Instant Inspiration is a new feature where we showcase an established commercial designer and pick their brain in an effort to gain insights on the creative process and inspiration in general.
What’s the “method to your madness?”
Everything I do begins the old fashioned way with pencil and paper. I like to leave the “dirt” and rough edges in as often as I can to keep the “humanity” in my work. I’ve been using Photoshop since ’91. It is hands down the most amazing program ever made. There, I said it. Not a week goes by that I don’t discover something new about it, or a new way to approach a familiar problem.
I have tried to remain a “purist,” artistically speaking, so I rely heavily on customizing my brush palettes and avoiding plug-ins as much as possible. Needless to say, if I am not using a pressure-sensitive drawing tablet, I feel I am missing out on about 40% of Photoshop’s firepower.
For logo and graphic design, or for crisp vector-based artwork, I look no further than Illustrator.
What inspires you?
There’s nothing like a deadline to get my creative spirit moving. If I know where the finish line is, it makes the journey that much more fun. It’s go time!
A void is a wonderful discovery, professionally speaking. It is a hole in the creative and/or marketing world. It’s wonderful when you can find it, like a parking space up front or a spot to lay your blanket on a busy beach. Without reference or limitations, I get to explore an original concept without boundaries.
My artistic influences, in no particular order: Windsor McKay, Walt Disney, Franco Dragone, Beethoven, coffee, overseas travel, Japanese cartoons, and my father, Jean Charles Massé. He was a brilliant Renaissance man who thought “outside of the box” every day.
On Layers magazine:
I really enjoy the tutorials in Layers magazine. Each issue always opens my eyes to new methods, techniques, tips, and ways to approach my work. Plus, it’s just a great resource to have. It’s a wonderful thing to be able to slip my laptop, drawing tablet, and latest issue of Layers into a backpack and take my office with me around the world.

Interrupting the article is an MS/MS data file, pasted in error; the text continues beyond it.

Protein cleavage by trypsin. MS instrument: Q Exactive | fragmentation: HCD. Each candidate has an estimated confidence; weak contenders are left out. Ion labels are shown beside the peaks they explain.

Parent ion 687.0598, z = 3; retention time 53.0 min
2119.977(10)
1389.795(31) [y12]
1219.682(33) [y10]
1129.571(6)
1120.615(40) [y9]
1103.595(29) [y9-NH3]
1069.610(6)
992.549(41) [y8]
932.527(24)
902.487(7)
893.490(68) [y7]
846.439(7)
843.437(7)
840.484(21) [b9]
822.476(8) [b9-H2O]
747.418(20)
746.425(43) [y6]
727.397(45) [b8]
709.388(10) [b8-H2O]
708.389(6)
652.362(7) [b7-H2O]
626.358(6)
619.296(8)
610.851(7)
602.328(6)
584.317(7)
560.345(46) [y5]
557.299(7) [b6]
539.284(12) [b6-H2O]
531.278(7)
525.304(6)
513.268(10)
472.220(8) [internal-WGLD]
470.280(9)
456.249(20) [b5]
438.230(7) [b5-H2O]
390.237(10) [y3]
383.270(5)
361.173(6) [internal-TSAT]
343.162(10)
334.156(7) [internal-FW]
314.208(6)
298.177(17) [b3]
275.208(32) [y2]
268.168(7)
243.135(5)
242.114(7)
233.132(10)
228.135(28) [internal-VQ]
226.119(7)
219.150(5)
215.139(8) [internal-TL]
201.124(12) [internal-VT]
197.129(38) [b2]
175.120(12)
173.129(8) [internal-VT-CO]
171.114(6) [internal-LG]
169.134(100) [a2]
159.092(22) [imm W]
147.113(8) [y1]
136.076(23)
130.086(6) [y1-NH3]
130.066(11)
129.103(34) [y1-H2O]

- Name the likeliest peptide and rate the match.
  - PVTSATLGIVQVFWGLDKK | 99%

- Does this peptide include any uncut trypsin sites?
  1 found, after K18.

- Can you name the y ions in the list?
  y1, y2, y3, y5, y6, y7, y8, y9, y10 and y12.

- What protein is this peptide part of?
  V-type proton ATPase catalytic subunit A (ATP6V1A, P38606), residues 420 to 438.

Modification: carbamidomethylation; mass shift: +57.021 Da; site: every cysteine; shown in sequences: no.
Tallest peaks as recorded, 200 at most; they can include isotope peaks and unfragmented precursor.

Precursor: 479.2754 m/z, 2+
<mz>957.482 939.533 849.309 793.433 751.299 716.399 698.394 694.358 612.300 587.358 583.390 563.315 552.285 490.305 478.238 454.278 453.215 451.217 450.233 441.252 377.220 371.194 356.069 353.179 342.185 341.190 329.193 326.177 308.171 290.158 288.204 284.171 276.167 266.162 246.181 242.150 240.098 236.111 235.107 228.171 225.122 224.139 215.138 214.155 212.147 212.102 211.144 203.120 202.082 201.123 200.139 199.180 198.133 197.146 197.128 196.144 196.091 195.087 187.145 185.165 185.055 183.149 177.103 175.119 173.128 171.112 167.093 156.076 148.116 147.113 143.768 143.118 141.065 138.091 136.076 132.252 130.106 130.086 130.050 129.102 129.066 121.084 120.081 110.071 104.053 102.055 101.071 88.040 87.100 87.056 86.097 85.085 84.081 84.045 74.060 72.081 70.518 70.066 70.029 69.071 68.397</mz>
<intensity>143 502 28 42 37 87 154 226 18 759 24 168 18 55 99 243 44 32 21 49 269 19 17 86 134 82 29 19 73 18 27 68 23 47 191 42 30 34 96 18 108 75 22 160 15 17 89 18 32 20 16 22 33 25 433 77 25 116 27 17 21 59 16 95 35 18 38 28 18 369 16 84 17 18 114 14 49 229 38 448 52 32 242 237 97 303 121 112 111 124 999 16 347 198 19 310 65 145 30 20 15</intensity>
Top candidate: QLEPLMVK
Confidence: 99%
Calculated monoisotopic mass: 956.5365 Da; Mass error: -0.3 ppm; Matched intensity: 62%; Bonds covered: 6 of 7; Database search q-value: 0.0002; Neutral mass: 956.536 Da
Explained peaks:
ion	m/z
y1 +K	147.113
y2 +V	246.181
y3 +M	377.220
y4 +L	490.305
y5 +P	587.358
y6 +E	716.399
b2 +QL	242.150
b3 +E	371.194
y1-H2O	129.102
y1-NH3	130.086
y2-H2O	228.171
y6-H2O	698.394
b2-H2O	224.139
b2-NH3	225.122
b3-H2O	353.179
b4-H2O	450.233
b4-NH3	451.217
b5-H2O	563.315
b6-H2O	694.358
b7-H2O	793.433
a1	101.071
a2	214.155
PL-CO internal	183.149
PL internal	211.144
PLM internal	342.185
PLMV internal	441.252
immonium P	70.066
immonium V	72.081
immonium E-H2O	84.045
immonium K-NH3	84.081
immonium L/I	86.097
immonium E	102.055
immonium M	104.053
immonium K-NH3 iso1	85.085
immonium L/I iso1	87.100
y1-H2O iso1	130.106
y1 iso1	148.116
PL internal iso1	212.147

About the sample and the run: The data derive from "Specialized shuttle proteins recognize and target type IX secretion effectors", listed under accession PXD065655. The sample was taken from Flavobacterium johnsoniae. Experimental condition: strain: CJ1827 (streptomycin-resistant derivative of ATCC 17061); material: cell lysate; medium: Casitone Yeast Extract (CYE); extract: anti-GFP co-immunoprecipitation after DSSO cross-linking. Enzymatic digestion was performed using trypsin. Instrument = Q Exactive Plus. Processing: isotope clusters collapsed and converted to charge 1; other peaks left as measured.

What are you working on now?
Currently I’m completing the next wave of animated commercials for Skechers. There’s lots of writing and storyboarding to do for some, and lots of hand-drawn cel frames to finish in Photoshop for others. I’m continuing stage and scenic design for theatrical productions in Japan and Dubai, and I’m also trying my hand as playwright for an upcoming musical. I want to do it all!
What has been your crowning achievement so far?
Doing what I love for a living and being my own boss… that is a crowning achievement that never ends!
To the surprise of most serious animators, I actually create, clean up and color all my animation cels in Photoshop. Here are some examples from my Kewl Breeze and Z-Strap 30-second commercials for Skechers, seen in over 15 countries in 10 languages.
The cover for a Skechers comic book that comes with the shoes.
Here is a piece for Necromancer Games.
One of the characters I created for Skechers.
My Dad always said, “Son, if you can draw beautiful women, you’ll never starve.” Thanks Dad!
RidingHood and the Big Bad
1. Rough pencil art – scanned at 300dpi and placed on layer 1 “multiplied.”
2. Gray tone brushwork roughed in with drawing tablet.
3. Laying in color with layers and brushwork. Starting to concentrate on detail. I frequently turn the pencil layer on and off. In the end, very little of the original pencil work will remain.
4. Most pencil art is erased. Just a few highlight touches left to do.
Owner Massé Graphics, Inc. Las Vegas, Nevada
Current projects Aside from his work with Skechers and Franco Dragone, John currently is developing two animated television shows and a Broadway musical.